Judge Throws Travolta’s Arbitration Case Overboard

Travolta is not amused.

By now we’ve all heard of John Travolta’s latest scandal involving a Royal Caribbean cruise line attendant, a neck massage, and some unwelcome frontal exposure. If you haven’t, you really ought to reevaluate how much pop-culture news you read, and catch yourself up on the details here. For those in a hurry, here are the Cliff’s Notes: the Royal Caribbean attendant, Fabian Zanzi, alleges that Travolta requested a neck massage, that he began to give Travolta the neck massage, and that Travolta then exposed himself and “forcefully embraced” Zanzi, causing him “pain, shock, embarrassment, distress, and fear.” (Compl. ¶ 12).

The cruise line attendant has filed a lawsuit against Travolta for assault and battery, and negligent and intentional infliction of emotional distress. In an interesting twist on the run-of-the-mill cruise line arbitration cases we see year after year, however, Travolta and his attorney, Marty Singer, recently attempted to compel arbitration of Zanzi’s claims.

Travolta’s theories supporting his motion to compel were based on two separate arbitration agreements: the one between passenger and cruise line contained on the ticket itself, and the one between cruise line and employee contained in the employment agreement. Impressively, despite the fact that no arbitration agreement existed between Travolta and Zanzi, Travolta attempted to bootstrap the other two arbitration clauses through non-signatory principles, including agency and equitable estoppel. The Court, however, found Travolta’s legal arguments adrift, at sea, off course, or whatever other nautical metaphor you can muster.

As to Travolta’s arguments that his cruise ticket mandated arbitration, the Court rejected that Zanzi was an agent of Royal Caribbean, such that Zanzi could be bound as a non-signatory to arbitrate under the agreement between Royal and Travolta. Although Zanzi may be an agent of Royal Caribbean under traditional principles of agency, the Court goes further in examining whether Zanzi is an agent for purposes of being bound as a non-signatory to an arbitration agreement. In its analysis, the Court noted that the agency theory in the arbitration context requires more than a mere association; in order for a non-signatory agent to be bound to arbitrate, the principal must have signed the agreement with the authority to bind the non-signatory employee in his individual capacity. The Court found no such authority here, thus finding Zanzi’s claim to fall outside of the scope of the arbitration agreement between Travolta and Royal Caribbean. This holding is consistent with the principle that if an agent is assaulted while he is conducting the affairs of the principal, or because of the agency relation, the “resulting cause of action belongs to him and to him only,” and “this right is free from interference by the principal.” See Restatement (Second) of Agency § 374(1) cmt 1.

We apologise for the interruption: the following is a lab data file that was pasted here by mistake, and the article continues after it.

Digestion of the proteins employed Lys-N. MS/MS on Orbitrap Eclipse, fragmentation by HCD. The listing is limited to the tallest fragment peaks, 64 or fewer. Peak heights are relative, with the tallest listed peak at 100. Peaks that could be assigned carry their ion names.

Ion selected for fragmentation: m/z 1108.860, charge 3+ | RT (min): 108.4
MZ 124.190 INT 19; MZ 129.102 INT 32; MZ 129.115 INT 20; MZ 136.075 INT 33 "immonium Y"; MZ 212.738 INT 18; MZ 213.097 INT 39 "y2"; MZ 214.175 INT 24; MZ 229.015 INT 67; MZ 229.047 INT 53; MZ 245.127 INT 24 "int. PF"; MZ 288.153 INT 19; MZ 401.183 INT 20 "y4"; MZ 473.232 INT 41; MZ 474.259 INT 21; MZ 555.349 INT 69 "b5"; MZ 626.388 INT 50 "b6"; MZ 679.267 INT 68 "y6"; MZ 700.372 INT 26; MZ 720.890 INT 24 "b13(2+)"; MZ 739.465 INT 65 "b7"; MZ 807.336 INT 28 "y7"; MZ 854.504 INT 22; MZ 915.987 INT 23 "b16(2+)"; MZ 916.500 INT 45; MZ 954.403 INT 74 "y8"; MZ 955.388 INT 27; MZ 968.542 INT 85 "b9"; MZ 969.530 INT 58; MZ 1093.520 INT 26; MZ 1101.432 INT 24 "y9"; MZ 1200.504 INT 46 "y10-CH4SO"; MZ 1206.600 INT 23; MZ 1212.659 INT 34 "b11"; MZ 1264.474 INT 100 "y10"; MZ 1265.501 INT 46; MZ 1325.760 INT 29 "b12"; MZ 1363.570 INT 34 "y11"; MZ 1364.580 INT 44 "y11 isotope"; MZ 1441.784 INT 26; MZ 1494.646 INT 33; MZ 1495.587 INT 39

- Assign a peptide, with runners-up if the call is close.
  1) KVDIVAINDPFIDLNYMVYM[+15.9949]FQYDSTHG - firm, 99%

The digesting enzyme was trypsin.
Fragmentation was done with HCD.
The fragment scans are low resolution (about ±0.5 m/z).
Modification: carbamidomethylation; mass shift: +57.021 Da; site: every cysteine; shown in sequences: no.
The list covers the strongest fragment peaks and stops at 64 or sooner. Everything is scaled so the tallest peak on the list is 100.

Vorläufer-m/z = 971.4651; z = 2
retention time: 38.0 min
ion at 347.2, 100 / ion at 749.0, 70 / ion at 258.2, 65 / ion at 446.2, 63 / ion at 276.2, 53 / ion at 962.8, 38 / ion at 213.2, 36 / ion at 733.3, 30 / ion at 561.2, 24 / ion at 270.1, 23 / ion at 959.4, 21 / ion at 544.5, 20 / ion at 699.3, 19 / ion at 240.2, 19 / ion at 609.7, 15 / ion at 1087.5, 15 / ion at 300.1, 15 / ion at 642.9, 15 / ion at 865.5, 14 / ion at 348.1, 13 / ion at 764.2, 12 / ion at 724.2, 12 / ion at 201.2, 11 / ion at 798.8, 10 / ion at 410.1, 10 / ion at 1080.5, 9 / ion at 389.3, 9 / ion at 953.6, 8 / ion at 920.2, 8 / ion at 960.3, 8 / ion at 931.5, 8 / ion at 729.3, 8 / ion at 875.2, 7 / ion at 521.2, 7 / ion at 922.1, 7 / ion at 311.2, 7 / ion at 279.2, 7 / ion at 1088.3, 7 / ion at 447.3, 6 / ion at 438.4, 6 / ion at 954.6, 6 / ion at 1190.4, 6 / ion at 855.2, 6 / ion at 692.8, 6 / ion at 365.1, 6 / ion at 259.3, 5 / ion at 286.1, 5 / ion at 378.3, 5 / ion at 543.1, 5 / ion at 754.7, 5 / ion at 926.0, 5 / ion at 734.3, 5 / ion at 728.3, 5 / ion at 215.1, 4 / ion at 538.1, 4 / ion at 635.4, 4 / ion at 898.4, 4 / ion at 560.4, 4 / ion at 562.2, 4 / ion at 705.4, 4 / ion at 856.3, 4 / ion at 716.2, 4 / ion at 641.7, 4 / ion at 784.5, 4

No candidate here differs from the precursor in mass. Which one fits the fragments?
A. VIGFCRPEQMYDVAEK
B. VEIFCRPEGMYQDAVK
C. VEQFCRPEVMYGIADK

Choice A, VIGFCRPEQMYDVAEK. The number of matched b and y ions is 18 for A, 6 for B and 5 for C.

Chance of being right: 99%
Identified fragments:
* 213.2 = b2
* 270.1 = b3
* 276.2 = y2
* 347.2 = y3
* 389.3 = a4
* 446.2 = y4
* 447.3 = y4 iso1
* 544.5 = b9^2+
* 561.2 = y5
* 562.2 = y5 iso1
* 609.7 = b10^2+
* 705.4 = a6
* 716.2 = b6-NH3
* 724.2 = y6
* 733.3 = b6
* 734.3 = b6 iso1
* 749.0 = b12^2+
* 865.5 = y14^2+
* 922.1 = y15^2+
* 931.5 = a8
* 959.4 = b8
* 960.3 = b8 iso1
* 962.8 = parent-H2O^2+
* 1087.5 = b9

The Court also rejected Travolta’s “third party beneficiary” argument out of hand, noting that the agreement between Travolta and Royal Caribbean is intended to protect Royal from liability, not to protect Travolta from liability for torts he commits against Royal’s employees. The Court notes that any indirect benefit of the cruise ticket contract to Zanzi, such as receiving tips by virtue of Travolta’s purchase of the ticket and subsequent boarding of the ship, does not provide a basis to compel Zanzi to arbitrate his claims.

Travolta’s next argument was an attempt to piggyback off of Zanzi’s separate claim against Royal Caribbean for false imprisonment, in which Zanzi alleges he was confined for five days after reporting the incident, only being released after Travolta had exited the ship. As is common practice, Royal Caribbean and Zanzi are bound by an arbitration agreement contained in the employment contract. Travolta argued that because Zanzi’s arbitration claim against Royal was “factually interwoven” with Zanzi’s claim against Travolta, that Zanzi was equitably estopped from pursuing litigation against Travolta. The Court also rejected this argument, finding that there was no evidence that Travolta’s act (assault and battery) and Royal’s act (false imprisonment) were substantially interdependent or concerted. The actions, though related in a narrative sense, were not related in the manner necessary to enable Travolta to compel arbitration with Zanzi for his actions that were different in time and nature from Royal Caribbean’s.

What this all means for Travolta is that he will not be able to face his accuser in private arbitral proceedings and that his dirty laundry will be left to hang in a California District Court. Did somebody say settlement negotiations??

The California District Court Order Denying Travolta’s Motion to Compel can be found here.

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One response

  1. […] it looks as though Travolta’s perils on the high seas have come to an end. Just one day after we reported on Travolta’s failed motion to compel arbitration with the cruise attendant who accused him of sexual assault, that same cruise attendant mysteriously […]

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